Rolling out of the chocks, we found the nosewheel steering and new brake-by-wire system to be smooth and precise. We reflected on how far brake-by-wire systems have progressed since the original GIV's primitive system of the mid-1980s.
Once cleared for takeoff on Runway 13R, we advanced the throttles midway and engaged the auto-throttle system. Rpm advanced to 90.6% N1, providing nearly 7,600 lb. of thrust on each engine. With a weight-to-thrust ratio of 2.11 to 1, acceleration was spirited.
Rotation force was moderate and roll force was well harmonized with pitch force. The ailerons and elevator have virtually no perceptible on-center stiction, making the aircraft quite enjoyable to hand-fly. In addition, thrust change causes very little pitch change. Some pilots may not want to relinquish control to the autopilot. But the auto-throttle system is so smooth and precise that there's little reason not to use it.
After takeoff, the pneumatic system automatically switched from APU bleed air to engine bleed air. At that point, we secured the APU.
Following a 250 KIAS/Mach 0.75 speed schedule, the aircraft climbed to FL 450 in 21 min., including a 3 min. ATC delay. That's impressive as the OATs were mostly ISA+15C to 17C until we climbed above FL 300. At FL 450, though, OAT cooled off to ISA-5C. Fuel burn for the climb was about 1,000 lb.
We checked cruise performance at Mach 0.80 normal cruise and Mach 0.84 high-speed cruise at FL 450 at ISA-5C to -6C temperatures. At a weight of 30,800 lb., fuel burn was 1,510 pph at normal cruise and 1,810 pph at high-speed cruise. Gulfstream's AFM indicates the aircraft's long-range cruise speed at this weight is Mach 0.79 and fuel flow should be about 1,400 pph. At Mach 0.84, the book predicts 1,778 pph at that weight and OAT.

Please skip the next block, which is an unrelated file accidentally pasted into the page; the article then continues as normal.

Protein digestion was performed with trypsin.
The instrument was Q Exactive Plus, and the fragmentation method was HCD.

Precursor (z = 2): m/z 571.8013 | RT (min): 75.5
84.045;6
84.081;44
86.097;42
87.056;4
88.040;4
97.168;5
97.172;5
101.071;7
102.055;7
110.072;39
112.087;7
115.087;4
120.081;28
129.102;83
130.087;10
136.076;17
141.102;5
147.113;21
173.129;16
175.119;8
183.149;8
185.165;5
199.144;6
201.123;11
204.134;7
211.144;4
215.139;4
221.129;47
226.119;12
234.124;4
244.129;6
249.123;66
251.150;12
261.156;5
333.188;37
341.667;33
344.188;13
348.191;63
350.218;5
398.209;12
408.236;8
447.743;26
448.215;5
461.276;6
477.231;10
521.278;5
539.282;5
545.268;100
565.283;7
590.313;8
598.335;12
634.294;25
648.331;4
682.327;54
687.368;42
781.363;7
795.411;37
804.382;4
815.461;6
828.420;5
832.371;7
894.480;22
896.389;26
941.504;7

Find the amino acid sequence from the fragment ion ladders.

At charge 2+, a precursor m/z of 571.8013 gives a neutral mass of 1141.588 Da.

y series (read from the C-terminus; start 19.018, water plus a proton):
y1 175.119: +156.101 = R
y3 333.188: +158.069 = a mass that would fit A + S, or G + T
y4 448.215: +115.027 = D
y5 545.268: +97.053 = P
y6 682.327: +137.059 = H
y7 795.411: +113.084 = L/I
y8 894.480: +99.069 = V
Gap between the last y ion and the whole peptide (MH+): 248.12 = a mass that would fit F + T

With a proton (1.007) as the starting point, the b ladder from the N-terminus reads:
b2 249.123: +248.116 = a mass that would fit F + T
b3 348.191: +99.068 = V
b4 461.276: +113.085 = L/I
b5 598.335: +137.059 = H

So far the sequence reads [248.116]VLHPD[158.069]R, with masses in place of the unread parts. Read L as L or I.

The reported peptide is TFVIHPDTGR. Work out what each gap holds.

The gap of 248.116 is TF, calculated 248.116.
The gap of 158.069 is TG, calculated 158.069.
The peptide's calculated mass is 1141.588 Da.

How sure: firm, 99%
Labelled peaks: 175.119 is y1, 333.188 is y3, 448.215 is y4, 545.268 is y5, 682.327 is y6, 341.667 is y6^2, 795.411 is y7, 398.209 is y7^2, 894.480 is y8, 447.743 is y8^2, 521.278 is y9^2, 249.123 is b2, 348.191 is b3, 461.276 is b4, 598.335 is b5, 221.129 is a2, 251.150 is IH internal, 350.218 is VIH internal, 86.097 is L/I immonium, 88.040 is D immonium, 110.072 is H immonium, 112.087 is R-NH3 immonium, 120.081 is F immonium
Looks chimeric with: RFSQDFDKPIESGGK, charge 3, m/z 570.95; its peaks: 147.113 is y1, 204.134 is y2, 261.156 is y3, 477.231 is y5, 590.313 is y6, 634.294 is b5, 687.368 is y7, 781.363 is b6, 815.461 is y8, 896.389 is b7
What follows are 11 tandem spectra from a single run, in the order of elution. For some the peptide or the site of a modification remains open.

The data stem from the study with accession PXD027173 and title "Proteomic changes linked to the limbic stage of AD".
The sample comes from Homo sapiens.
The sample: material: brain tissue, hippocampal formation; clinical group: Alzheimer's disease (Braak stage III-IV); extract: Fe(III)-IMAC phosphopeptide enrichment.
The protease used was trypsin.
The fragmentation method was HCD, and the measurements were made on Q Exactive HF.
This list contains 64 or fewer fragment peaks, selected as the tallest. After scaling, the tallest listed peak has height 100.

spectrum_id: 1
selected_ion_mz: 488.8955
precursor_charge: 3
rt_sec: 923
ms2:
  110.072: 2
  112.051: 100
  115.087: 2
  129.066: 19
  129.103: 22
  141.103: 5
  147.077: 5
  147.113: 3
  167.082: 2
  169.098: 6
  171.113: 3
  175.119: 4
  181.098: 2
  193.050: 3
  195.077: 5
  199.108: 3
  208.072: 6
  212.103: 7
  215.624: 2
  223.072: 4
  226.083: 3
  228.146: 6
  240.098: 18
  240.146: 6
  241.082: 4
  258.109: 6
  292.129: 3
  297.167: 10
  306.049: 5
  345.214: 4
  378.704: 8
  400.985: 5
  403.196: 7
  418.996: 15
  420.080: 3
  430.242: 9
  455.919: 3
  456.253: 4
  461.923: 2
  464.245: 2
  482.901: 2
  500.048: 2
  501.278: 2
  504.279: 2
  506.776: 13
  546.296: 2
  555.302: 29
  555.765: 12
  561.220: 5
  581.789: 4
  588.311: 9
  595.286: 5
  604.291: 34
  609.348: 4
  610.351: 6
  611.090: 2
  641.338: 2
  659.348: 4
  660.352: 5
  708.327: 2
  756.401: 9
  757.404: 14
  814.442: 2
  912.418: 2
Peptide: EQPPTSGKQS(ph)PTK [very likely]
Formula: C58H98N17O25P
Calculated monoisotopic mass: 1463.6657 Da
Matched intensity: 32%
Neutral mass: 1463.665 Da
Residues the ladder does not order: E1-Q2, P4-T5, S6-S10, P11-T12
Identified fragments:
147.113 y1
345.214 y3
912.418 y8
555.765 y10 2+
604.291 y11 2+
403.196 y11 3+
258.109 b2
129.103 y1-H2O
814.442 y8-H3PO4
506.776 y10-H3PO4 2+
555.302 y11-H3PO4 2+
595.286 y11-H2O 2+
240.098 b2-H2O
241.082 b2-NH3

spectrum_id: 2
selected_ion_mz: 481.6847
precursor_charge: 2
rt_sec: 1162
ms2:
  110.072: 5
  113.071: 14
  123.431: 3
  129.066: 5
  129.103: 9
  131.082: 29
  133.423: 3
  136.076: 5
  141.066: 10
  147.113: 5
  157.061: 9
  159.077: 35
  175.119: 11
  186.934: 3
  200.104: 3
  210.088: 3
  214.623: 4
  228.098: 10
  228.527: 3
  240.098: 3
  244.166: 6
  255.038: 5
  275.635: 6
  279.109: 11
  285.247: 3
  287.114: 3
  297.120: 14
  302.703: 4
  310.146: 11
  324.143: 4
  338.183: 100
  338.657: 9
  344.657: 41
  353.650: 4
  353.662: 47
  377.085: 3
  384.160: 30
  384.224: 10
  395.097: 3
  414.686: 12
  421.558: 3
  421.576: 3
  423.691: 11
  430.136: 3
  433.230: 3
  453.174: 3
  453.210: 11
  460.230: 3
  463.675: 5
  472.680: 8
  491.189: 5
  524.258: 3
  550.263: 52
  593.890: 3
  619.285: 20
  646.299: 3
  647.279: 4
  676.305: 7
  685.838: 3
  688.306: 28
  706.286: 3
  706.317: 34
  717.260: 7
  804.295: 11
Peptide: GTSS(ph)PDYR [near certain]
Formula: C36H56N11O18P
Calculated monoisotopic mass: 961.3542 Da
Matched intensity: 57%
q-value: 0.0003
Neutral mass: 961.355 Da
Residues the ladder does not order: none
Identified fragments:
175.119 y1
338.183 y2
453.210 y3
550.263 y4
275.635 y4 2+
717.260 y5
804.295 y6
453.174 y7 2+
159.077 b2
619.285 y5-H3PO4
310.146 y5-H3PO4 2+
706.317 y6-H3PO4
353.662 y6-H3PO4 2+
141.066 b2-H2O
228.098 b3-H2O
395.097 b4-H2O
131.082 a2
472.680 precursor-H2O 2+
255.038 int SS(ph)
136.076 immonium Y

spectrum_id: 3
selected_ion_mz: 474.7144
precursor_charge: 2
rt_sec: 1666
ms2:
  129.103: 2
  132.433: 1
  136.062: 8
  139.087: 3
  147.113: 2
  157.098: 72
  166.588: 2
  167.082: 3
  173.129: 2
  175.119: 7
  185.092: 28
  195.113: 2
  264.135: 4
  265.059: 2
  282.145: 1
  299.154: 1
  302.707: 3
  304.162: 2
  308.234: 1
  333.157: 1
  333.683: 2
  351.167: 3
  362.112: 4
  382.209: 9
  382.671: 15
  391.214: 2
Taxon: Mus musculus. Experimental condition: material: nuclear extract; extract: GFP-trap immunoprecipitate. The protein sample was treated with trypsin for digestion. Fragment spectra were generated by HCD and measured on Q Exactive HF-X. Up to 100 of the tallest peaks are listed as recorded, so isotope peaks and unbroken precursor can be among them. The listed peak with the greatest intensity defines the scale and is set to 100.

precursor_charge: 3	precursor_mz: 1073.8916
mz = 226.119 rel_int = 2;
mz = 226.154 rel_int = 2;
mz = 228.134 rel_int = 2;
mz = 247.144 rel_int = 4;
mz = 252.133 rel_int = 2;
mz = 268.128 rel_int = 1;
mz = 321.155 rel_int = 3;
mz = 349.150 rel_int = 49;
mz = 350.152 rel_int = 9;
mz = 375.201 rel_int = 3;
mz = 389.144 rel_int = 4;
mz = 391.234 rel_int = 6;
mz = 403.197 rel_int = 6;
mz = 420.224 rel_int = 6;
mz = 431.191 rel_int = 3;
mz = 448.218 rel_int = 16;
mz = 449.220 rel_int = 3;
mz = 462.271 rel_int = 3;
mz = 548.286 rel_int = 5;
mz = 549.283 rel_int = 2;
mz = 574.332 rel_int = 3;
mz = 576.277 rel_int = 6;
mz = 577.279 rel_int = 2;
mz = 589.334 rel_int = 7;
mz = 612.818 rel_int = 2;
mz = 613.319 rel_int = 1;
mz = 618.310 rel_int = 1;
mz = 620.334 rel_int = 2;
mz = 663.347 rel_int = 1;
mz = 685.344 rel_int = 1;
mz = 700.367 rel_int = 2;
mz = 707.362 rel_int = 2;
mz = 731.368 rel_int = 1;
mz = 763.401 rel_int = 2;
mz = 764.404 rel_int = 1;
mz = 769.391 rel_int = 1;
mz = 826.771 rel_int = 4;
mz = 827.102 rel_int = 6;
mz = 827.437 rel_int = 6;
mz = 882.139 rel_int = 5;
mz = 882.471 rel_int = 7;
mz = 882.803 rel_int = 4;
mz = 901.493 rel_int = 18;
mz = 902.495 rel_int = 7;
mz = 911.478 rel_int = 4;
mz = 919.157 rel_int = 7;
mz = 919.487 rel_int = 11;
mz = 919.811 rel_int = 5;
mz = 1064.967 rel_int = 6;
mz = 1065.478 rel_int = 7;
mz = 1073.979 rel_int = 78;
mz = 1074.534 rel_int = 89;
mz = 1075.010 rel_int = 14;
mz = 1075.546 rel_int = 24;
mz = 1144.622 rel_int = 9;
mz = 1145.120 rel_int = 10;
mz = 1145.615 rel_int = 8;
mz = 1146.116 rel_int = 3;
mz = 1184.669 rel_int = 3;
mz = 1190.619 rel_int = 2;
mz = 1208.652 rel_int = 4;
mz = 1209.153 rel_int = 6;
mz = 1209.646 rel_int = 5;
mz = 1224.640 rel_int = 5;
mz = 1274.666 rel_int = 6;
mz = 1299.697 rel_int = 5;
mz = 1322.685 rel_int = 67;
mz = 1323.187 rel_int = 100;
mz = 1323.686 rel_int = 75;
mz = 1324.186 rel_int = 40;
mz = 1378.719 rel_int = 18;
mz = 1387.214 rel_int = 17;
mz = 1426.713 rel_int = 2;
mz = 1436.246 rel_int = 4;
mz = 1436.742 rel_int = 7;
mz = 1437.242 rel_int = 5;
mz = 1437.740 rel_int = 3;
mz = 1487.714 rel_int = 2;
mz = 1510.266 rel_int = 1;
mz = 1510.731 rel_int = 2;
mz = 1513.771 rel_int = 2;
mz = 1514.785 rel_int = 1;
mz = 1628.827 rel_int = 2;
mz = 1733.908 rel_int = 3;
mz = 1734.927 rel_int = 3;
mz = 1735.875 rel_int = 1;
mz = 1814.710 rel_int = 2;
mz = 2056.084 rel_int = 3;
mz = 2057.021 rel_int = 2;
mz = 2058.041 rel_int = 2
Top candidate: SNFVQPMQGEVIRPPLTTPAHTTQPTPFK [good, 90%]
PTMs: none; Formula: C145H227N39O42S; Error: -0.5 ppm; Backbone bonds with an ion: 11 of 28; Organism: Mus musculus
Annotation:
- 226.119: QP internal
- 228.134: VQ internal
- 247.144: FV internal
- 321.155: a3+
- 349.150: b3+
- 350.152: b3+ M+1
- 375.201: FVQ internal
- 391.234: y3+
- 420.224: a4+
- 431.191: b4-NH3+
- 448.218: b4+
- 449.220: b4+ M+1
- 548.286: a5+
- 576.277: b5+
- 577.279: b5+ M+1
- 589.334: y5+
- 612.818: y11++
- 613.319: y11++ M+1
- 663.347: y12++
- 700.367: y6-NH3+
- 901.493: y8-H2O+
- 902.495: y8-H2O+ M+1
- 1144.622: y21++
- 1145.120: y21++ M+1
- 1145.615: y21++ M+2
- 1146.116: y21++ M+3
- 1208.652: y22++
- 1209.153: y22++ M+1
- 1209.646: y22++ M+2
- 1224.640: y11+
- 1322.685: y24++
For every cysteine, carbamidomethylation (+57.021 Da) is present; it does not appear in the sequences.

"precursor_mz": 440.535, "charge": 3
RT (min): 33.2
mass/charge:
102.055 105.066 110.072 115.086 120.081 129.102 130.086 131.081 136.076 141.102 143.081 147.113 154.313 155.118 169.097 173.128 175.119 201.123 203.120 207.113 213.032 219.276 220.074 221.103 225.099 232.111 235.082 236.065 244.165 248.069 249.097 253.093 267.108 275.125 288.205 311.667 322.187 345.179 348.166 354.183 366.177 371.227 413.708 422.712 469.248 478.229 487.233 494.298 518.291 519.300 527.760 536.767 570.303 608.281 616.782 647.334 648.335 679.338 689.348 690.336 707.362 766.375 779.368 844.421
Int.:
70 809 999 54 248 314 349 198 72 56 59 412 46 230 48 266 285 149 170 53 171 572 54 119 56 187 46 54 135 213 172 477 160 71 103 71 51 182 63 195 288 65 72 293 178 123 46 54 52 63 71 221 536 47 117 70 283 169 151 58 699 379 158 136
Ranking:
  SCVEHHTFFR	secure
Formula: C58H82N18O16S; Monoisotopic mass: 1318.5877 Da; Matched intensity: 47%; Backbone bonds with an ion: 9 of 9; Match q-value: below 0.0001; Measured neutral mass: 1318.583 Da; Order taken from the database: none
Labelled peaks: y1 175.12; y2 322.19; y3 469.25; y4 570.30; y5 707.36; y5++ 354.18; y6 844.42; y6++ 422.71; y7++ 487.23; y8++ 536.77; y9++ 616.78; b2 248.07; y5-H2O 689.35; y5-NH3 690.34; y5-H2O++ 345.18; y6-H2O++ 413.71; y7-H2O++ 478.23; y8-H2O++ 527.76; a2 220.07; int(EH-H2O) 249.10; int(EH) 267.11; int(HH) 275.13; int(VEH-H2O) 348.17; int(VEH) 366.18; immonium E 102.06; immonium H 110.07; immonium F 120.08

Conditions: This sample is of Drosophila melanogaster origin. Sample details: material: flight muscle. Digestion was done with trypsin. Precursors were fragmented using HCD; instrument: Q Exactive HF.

We also checked buffet boundaries. The aircraft was buffet free up to 40-deg. angle of bank, corresponding to 1.3 g. At MTOW, the aircraft has 1.2 g of buffet margin from Mach 0.75 to 0.80 at FL 450. Buffet margin drops sharply above normal cruise speed.
We descended to 16,000 ft. for airwork southeast of Abilene, Texas, using idle thrust and the variable position speed brakes for drag. The air brakes produce very mild pitch-up when fully extended and just slight airframe rumble that's unlikely to disturb passengers.
Once level at low altitude, we flew a couple of steep turns. It's easy to maintain altitude using the PFD's flight path marker and airspeed trend vector. Pitch force is moderately heavy, thereby preventing over-control. Roll response, with the help of the FBW roll spoilers, is crisp, but roll effort is moderate, again preventing over-control. Dickerson commented that pilots aren't allowed to use the flight path marker on check rides.
Dickerson next demonstrated the aircraft's low-speed protection system. If the aircraft is slowed to 72% of the angle of attack (AOA) at which the stall warning stick pusher fires, the auto-throttle system automatically engages and power is advanced to prevent the stall. Up to maximum available thrust, the auto-throttle system will not allow angle of attack to exceed 78% of stick pusher AOA.